The only problem I foresee is that it's probably difficult, regulations-wise, to administer a substance which you know will have only adverse effects.
-- MaxwellBuchanan, Nov 16 2015

As an aside, what placebo is used in studies involving patients with diabetes? - sugar-free sugar pills?
-- hippo, Nov 16 2015


Cigarette, [Max]?
-- pertinax, Nov 16 2015

This is very clever.

But are you saying for instance, include a mild diuretic to make people pee more? Something that actually DOES induce some mild symptoms that can be assumed to be indicative of a real drug?
-- doctorremulac3, Nov 16 2015

// administer a substance which you know will have only adverse effects. //

Alcohol ?

// what placebo is used in studies involving patients with diabetes? //

Hydroxypropyl methylcellulose.
-- 8th of 7, Nov 16 2015

//Cigarette, [Max]?//

Thanks, but I've got my own. And, sadly, doctors are no longer allowed to prescribe them.

//Alcohol ?// I respectfully refer the questioner to my previous answer.
-- MaxwellBuchanan, Nov 16 2015

//are you saying for instance, include a mild diuretic to make people pee more?

That could be one of them. But ideally you would want to have something random that changes from study to study. That's because otherwise people learn what's a placebo and what isn't.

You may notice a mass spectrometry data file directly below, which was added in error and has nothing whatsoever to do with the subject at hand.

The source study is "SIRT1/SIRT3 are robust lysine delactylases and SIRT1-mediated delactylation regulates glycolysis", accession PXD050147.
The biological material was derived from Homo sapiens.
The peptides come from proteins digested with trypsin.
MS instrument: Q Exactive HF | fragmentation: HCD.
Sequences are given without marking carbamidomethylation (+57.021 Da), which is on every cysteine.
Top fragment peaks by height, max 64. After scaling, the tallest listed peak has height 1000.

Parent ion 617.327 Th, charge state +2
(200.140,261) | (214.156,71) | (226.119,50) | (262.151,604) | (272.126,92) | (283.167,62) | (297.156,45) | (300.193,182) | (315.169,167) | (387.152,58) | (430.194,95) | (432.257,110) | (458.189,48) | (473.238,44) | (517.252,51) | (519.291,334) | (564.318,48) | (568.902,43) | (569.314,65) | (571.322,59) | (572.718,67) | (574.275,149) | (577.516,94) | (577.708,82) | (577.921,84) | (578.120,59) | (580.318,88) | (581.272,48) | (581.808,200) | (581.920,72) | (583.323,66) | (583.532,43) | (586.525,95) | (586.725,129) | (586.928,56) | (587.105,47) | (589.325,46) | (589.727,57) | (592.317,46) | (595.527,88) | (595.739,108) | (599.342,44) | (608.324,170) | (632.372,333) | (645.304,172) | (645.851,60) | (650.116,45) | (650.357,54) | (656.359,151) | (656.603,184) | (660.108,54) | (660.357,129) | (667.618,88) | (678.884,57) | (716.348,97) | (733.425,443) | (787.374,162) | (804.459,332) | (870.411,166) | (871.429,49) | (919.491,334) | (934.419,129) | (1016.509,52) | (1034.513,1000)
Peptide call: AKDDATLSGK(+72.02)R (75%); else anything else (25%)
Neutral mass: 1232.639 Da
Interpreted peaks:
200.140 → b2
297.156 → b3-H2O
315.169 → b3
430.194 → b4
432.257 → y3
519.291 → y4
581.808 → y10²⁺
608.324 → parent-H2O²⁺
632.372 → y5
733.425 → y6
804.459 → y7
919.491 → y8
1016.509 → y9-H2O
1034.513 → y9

"Hmm.... I'm going to pee more often, this must be the placebo that I heard about on half bakery"

... the target has to be moving.
-- ixnaum, Nov 16 2015

Really clever.
-- doctorremulac3, Nov 16 2015

"Why is my pee blue doc?"

hmm, I wonder if there has ever been psyche profile comparisons of the differences between those for whom a placebo actually works, and those it doesn't effect.
-- 2 fries shy of a happy meal, Nov 16 2015

//The only problem I foresee is that it's probably difficult, regulations-wise, to administer a substance which you know will have only adverse effects.//

Of course the placebo has a positive effect (by definition), so that's okay.
Much harder to get clearance for the nocebo pill, though.

And actually, side-effects don't have to be bad. Tetracycline clears acne, niacin (taken for e.g. arthritis) lowers cholesterol levels etc.

...although, it's going to be an issue if the placebo is so successful that no study can find an improvement over it.
-- Loris, Nov 16 2015